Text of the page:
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Dokapon Kingdom

Platform(s): PlayStation 2, Wii
Genre: Role-Playing
Publisher: Atlus USA
Developer: Sting


PS2 Review - 'Dokapon Kingdom'

by Chris "Atom" DeAngelus on Nov. 3, 2008 @ 3:37 a.m. PST

Dokapon Kingdom is an addictive new multiplayer RPG where the King of Dokapon has offered you his throne; all he asks for in return is that you dispose of an invading horde of thieving monsters. Trouble is - youÂ’re not the only one he asked.

Genre: Role-Playing
Publisher: Atlus
Developer: Sting
Release Date: October 15, 2008

Let's get this out there right off the bat: Dokapon Kingdom is not a single-player game. Yes, it technically offers a single-player mode, but if you buy it for that, you're wasting your time. Dokapon Kingdom may be an RPG, but it's also a party game, and the party game aspects are much stronger than the RPG ones. The true way to play Dokapon Kingdom is with four people in the same room, chatting, having fun and each doing his best to ruin the other guy's chances at success. Dokapon Kingdom is also a bit of a long game, though, and sadly lacks any sort of Internet play, so keep in mind that it is going to take you a bit longer to play than a game of Mario Party. Even a short game can take a few hours, and you'll probably have to make use of the save function and continue another day, especially when you're just starting out and learning the rules. If you're not the kind of gamer who can get three pals over to play the game with regular ease, Dokapon Kingdom is probably going to be a bit lacking for you. If you can gather a group, however, you'll find that Dokapon Kingdom is arguably one of the best party games available on the PS2.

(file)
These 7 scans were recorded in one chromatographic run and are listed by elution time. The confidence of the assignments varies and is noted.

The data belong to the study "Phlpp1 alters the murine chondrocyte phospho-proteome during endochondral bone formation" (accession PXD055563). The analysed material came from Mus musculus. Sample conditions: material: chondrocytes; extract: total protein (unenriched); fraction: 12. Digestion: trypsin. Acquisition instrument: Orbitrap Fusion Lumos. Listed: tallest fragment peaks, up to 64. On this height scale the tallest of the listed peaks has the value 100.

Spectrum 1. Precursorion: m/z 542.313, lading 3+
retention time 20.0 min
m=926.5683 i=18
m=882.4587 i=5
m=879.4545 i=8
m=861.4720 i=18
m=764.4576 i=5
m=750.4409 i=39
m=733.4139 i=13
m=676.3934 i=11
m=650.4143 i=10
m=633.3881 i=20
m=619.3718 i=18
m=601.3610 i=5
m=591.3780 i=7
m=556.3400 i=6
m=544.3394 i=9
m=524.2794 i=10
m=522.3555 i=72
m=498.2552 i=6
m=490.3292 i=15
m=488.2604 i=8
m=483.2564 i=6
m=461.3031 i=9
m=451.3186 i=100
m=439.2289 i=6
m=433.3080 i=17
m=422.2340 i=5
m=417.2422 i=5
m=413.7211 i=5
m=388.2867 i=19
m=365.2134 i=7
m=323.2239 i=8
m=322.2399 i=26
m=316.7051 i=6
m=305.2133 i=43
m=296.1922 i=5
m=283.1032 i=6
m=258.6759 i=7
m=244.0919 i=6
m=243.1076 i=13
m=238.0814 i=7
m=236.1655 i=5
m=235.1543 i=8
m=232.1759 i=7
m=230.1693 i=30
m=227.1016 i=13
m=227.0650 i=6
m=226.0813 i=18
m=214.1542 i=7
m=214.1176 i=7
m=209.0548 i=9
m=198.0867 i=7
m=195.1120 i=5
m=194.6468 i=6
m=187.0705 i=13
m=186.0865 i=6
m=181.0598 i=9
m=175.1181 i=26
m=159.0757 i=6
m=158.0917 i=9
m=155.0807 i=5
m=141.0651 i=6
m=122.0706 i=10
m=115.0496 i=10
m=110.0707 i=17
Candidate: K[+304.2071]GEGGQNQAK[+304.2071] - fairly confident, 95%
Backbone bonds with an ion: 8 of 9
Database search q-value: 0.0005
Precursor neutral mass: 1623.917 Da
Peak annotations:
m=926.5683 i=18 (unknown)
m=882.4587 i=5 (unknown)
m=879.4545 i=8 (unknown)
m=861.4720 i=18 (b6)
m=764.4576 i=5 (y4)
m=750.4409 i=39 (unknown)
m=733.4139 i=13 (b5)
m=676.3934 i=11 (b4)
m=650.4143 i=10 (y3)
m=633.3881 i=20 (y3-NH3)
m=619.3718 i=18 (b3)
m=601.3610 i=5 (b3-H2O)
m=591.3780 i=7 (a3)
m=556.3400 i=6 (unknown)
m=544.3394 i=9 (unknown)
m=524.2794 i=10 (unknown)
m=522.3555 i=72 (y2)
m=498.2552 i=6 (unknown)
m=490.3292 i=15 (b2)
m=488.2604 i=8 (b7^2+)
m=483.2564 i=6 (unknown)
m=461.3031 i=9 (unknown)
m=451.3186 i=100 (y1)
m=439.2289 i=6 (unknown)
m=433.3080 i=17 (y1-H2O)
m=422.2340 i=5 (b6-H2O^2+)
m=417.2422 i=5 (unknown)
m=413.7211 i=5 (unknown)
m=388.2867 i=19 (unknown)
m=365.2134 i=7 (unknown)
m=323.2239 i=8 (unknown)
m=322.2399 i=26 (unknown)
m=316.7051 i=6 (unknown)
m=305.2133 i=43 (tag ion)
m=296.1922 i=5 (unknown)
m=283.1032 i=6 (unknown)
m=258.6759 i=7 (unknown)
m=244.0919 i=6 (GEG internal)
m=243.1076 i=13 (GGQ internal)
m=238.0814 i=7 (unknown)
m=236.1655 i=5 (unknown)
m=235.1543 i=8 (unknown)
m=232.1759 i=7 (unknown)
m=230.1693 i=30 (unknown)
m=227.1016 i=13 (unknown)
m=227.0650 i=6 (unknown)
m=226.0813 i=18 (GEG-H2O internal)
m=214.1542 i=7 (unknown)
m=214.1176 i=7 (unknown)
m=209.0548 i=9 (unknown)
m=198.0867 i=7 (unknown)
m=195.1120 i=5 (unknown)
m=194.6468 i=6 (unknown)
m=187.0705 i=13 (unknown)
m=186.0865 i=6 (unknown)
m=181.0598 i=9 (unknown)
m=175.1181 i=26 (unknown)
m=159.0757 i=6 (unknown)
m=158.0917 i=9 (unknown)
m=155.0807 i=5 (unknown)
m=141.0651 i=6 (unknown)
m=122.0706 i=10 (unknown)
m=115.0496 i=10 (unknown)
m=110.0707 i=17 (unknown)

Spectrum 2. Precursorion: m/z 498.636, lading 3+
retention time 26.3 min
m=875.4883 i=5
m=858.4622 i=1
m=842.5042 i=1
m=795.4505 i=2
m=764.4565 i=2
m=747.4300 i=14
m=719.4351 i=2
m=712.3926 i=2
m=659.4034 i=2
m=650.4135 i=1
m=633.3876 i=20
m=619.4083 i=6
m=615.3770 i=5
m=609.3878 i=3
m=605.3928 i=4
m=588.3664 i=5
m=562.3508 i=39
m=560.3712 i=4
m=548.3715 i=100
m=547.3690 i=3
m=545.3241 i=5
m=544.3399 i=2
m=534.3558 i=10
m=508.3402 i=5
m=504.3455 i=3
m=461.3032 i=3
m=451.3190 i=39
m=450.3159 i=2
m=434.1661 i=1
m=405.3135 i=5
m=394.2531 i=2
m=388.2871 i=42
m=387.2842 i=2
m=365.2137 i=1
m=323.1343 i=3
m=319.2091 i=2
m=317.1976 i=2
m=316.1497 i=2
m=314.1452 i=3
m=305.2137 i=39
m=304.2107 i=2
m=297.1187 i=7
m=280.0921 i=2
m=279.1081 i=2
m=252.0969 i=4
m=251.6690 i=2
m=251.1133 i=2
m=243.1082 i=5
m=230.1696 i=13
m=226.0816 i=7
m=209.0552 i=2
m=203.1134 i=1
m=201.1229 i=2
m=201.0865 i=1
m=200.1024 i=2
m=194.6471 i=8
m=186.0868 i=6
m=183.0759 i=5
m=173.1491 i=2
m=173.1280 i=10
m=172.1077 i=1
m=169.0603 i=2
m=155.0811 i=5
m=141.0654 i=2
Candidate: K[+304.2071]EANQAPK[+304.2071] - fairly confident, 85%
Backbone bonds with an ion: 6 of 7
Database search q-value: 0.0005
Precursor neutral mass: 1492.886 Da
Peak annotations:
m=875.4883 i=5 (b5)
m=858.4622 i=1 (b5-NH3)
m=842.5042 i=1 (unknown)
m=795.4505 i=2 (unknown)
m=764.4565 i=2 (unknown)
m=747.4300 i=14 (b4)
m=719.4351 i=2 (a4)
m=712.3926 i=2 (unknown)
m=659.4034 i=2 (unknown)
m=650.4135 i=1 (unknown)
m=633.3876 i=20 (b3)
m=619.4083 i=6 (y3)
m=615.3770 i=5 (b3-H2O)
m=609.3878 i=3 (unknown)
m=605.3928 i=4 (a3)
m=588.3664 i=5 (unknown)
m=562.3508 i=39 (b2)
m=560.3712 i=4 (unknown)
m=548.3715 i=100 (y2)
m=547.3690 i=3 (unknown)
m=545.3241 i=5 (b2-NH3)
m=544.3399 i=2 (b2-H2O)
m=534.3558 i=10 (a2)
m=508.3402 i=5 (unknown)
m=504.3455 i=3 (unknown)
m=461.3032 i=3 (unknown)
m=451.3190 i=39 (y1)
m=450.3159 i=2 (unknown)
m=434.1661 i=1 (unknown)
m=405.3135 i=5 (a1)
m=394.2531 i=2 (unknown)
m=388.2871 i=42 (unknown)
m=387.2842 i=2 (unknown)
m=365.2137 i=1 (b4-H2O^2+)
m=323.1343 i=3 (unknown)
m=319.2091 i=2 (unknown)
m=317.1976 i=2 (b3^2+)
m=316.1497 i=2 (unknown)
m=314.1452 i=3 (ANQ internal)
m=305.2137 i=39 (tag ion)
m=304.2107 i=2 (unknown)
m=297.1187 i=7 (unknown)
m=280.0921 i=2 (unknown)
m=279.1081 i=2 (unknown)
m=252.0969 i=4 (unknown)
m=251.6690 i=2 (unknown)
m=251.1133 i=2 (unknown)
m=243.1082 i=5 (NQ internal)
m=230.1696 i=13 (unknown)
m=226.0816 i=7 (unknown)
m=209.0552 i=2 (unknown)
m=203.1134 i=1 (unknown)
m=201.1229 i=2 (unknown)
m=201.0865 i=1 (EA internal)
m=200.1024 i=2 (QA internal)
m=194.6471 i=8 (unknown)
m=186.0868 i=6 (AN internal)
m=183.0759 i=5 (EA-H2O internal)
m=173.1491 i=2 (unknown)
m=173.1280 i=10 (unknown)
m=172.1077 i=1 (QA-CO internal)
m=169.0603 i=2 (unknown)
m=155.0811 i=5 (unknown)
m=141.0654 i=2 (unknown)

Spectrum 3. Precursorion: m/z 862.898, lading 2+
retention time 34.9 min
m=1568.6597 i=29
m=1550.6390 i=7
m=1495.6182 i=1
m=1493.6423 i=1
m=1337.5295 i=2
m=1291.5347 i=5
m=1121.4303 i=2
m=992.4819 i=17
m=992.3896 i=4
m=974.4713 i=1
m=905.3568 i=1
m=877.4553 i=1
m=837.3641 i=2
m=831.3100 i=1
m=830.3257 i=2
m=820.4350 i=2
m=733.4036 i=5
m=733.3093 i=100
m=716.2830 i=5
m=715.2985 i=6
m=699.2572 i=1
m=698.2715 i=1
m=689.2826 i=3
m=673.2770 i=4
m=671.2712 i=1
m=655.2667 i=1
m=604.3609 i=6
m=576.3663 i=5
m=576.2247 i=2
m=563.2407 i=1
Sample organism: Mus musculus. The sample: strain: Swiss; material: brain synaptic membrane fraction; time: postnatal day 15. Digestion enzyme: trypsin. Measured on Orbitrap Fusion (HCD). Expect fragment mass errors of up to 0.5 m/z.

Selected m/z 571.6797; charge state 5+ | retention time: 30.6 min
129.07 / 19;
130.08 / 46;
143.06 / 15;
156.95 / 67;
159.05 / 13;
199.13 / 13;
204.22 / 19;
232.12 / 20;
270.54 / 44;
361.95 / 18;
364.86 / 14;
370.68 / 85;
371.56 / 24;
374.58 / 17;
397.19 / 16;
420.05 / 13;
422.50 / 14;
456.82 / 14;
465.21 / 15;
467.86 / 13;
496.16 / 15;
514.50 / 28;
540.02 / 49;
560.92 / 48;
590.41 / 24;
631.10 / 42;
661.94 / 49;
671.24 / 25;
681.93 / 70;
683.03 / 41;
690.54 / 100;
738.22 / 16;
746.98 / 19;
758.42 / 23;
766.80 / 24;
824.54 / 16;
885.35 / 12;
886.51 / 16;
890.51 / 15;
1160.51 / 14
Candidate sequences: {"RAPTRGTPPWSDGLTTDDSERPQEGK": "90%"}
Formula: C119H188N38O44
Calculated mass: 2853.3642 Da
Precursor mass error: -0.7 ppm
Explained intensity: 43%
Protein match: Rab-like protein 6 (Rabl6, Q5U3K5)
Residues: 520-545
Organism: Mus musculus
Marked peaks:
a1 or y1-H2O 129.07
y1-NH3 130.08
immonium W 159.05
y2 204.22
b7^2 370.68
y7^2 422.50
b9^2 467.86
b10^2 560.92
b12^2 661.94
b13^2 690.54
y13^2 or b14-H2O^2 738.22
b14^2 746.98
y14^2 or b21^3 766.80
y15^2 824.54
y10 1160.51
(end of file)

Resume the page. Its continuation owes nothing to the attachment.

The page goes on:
Dokapon Kingdom may be a game that you play with friends, but it is not a game you play to make friends. Most, if not all, of your time in Dokapon Kingdom will be spent screwing over the other players. This can happen in all sorts of ways: You can beat them in battle and humiliate them, altering their character model in embarrassing ways and stealing their quest objects for your own. You can frame other players for robbing from stores, use items to hinder their progress, hunt them down for bounties, or even become a rampaging engine of evil destruction and wreck everyone else on the board. It is technically possible to form alliances or work together on goals, but that isn't really going to happen. Dokapon Kingdom is as ruthlessly cutthroat as any game of Monopoly, particularly because you can actually take a sword or magic spell to the other guy. You're even graded at the end of every week, which can have actual benefits and further encourages you to do everything in your power to humiliate the other guy. It's quite fun, but expect to get more than a few nasty glares from your pals when you suddenly take the lead through a masterful bit of underhanded backstabbery.

The "plot" of Dokapon Kingdom is rather simple, and it mostly exists to provide a basis for the amusing humor and a reason for you and three friends to beat the crap out of each other. The King of Dokapon has offered a hefty sum of money and the hand of his daughter in marriage to any hero who can complete the various tasks he sets forth, and you and up to three other heroes have taken up the call. You begin the game by making a character, who you can customize in terms of gender, color, hair style, eyes, and, of course, class. Each class in the game — made up of classics like warriors, mages and thieves — has its own unique strengths and weaknesses. Warriors are great in combat, but don't really have much outside of it. Mages are kind of puny, but have devastating magic, and thieves, of course, can steal. You begin with a few default classes and can gain new classes as the game progress, allowing you further character customization.